The Ph.D. program in the College of Engineering is a unified program with various participating fields, one of which is Computer Engineering. The time necessary to complete the doctoral degree varies greatly, but three to four years beyond the MS degree is typical. A Ph.D. supervisory committee, in consultation with the student, arranges an appropriate program of study for completion of the doctoral requirements. A minimum of 90 graduate credit hours (including transfer hours from an approved MS degree) beyond the BS degree is required for a doctoral degree. At least 45 hours must be completed at UNL, and 27 credit hours must be completed within 18 consecutive months to satisfy the Ph.D. residency requirement.
In addition to graduate course work, doctoral students must complete a written Ph.D. dissertation with an oral presentation and defense. The dissertation topic must be approved by the supervisory committee and the Graduate Committee Chair. The dissertation itself should reveal a capacity to perform independent research and should represent a significant advancement of knowledge.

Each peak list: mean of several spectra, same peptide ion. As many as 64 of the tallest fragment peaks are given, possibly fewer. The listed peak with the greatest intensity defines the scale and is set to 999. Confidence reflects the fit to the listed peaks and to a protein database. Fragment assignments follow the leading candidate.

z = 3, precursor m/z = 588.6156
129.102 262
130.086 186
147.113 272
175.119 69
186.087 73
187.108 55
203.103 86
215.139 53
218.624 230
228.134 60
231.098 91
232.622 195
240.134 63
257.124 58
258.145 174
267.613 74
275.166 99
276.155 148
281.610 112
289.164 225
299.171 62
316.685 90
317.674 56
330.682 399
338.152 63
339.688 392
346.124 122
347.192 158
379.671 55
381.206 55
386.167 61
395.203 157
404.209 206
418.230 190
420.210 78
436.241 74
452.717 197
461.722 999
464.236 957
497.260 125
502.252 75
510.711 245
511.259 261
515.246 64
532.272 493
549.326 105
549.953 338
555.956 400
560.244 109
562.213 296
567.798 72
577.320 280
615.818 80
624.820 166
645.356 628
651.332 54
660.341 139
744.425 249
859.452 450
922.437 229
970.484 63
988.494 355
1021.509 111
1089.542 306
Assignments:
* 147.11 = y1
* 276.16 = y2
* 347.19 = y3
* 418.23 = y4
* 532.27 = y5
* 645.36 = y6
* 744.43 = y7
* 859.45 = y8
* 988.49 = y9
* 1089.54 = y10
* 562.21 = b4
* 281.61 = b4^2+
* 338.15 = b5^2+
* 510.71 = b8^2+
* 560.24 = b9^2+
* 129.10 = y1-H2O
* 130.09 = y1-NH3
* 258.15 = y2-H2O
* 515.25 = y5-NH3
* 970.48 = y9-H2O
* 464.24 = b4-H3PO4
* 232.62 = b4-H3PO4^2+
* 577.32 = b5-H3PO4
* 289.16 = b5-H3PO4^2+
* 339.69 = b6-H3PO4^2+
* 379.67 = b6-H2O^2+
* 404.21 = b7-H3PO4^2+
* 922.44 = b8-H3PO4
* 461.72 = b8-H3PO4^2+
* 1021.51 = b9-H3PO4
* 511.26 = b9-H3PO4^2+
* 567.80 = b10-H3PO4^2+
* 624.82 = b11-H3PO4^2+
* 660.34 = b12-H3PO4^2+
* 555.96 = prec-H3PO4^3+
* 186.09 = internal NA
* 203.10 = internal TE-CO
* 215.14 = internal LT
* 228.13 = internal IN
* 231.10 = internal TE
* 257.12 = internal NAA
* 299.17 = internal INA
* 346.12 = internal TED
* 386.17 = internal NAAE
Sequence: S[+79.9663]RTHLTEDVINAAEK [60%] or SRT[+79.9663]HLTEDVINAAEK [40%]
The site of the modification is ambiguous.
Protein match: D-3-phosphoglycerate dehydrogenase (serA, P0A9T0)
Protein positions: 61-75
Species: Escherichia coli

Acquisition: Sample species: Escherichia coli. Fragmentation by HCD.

PhD candidates: You are welcome and encouraged to deposit your dissertation here, but be aware that
1) it is optional, not required (the ProQuest deposit is required); and
2) it will be available to everyone on the Internet; there is no embargo for dissertations in the UNL DigitalCommons.

Master's candidates: Deposit of your thesis is required. If an embargo is necessary, you may deposit the thesis at http://digitalcommons.unl.edu/embargotheses/ with the prior approval of your department and the Graduate Office (contact Terri Eastin).

All depositors: We try to observe a 24-hour "cooling off" period to give you opportunity to correct those "oops" issues that seem to emerge just after deposit.
Upon deposit, you will immediately receive an email that your submission has been received (and this is what you need to show the Graduate Office).
However, you can still log back in and select Revise and upload a new version with your advisor's name spelled right, or your mother thanked in the Acknowledgments, or whatever you're stressing about.
After about a day, your submission will be "published" or "posted", making it available to the Internet; you will get another email to that effect, and your submission can no longer be changed--by you.